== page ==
Many companies use workers’ compensation as a way of shielding themselves from litigation if one of their employees is injured or killed on the job. Instead, employees who suffer injury can file a workers’ compensation claim with their company.
But what is the law with respect to temporary workers? Do they have the right to sue the business that has contracted their services? Who provides workers’ compensation benefits? Can the temp worker sue the company where he was performing work?
Georgia law states clearly that an injured employee may only file for workers’ compensation benefits if they are injured on the job. The employee cannot sue their employer for tort damages (money damages separate from workers’ compensation) for the injury. However, when a temp agency places an employee at a work location at another company (lets call this the “work site”) and an injury occurs at the work site, can the temp worker sue the work site company for tort damages?
The Georgia Workers’ Compensation Act states that a business using the services of a temporary help contracting firm is immune from tort claims by a temporary worker–as long as the “benefits required by this chapter are provided by the temporary help contracting firm.” If your paycheck comes from a temp agency, but the temp agency has you working at another business location, the employee can file for workers’ compensation benefits with the temp agency.
To better understand the above stipulation, we’ll examine two examples:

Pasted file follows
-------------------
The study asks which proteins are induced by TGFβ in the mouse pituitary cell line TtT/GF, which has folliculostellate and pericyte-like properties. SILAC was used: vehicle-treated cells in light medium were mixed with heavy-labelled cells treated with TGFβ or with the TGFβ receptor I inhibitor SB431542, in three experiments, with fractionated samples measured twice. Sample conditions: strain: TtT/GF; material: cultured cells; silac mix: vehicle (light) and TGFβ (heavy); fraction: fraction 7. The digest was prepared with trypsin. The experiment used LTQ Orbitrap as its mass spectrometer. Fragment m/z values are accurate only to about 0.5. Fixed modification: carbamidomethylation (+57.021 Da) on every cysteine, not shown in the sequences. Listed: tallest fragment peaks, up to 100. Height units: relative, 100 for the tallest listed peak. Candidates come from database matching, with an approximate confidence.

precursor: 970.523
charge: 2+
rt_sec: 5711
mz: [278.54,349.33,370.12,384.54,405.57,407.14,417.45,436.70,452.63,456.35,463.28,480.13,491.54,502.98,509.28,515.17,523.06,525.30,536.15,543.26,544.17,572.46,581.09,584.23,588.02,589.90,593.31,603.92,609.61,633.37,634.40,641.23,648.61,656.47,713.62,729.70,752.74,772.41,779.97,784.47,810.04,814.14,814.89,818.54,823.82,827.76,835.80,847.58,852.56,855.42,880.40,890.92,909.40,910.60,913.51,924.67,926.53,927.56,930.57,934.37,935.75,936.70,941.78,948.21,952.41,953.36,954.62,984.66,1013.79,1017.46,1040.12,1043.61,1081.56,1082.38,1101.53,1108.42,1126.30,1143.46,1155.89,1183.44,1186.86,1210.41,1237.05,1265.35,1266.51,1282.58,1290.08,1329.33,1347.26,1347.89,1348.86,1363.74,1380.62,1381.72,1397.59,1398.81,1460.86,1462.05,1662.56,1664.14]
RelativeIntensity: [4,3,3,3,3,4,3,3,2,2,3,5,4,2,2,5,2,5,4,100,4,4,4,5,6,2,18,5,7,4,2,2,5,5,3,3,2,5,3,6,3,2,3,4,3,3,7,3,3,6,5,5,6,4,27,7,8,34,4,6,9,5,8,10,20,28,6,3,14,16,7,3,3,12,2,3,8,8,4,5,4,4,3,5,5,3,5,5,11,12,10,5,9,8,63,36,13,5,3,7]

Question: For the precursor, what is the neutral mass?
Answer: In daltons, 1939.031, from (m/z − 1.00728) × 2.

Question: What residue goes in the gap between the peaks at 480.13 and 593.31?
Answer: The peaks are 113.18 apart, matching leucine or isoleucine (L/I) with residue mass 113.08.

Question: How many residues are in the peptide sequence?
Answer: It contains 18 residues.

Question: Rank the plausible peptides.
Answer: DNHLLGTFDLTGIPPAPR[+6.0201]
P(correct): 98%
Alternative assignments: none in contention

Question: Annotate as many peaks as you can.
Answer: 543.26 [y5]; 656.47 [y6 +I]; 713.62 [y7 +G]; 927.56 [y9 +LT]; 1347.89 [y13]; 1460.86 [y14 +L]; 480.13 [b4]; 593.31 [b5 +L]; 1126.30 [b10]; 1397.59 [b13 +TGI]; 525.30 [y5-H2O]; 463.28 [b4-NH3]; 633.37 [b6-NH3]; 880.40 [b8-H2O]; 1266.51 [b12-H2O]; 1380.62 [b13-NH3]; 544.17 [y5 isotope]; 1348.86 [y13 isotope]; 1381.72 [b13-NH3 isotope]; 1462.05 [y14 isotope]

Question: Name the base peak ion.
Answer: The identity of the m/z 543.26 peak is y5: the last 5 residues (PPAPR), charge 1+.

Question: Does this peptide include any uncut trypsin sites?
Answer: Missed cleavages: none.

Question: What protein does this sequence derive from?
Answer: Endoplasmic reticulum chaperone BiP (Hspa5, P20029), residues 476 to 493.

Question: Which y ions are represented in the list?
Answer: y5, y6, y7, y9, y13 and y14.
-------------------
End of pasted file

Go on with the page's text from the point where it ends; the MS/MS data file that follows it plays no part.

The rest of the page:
Business has tort immunity
In the case of Lewis v. Georgia-Pacific Corp., a temporary worker at a Georgia resin plant suffered severe burns from chemical exposure on the job. The plant had retained the temporary worker through a third-party temp agency. The court found that the temporary worker was not allowed to file a claim against Georgia-Pacific. The court held that the temporary worker was considered to be the “borrowed servant” of Georgia-Pacific and thus Georgia-Pacific could not be sued for damages because Georgia-Pacific was found to have complete control and direction over the temporary worker for the occasion and, the temp agency had no such control.
Business does not have tort immunity
However, in the case of Yoho v. Ringier of America, Inc., a Georgia printing company contracted with a temp agency to do repair work on their solvent recovery system. When an explosion occurred on-site, one of the temp workers filed a negligence claim against the printing company. In this case, the Georgia Supreme Court ruled that the claim was permissible. In this claim, the Court found that the owner of the business could not be a contractor, which is required by the Statute, and was not immune from a law suit.
The distinction often comes down to whether the company that contracted the temp agency is considered the “statutory employer.” A statutory employer directs and supervises a temp worker on the job. They also have the ability to terminate the temp worker.
In the case of Lewis v. Georgia-Pacific Corp., managers at the resin plant directed and oversaw the temp workers they contracted and were found to be General Contractors over the project, not statutory employers. However, with Yoho v. Ringier of America, Inc., it was the temp agency that assumed these responsibilities over the temp workers. Therefore, the printing company was not deemed to be a statutory employer.
Statutory employers are immune from tort claims by temporary workers. Therefore, if you’re a temporary worker who suffered injury on the job, you stand a better chance of pursuing legal action against the company that contracted you if you can demonstrate they are not a statutory employer.
The distinction between these situations can be complicated. If you’ve been injured on the job and are not receiving benefits, contact an experienced lawyer as soon as possible. #workerscomp #workerscompensation #workmanscomp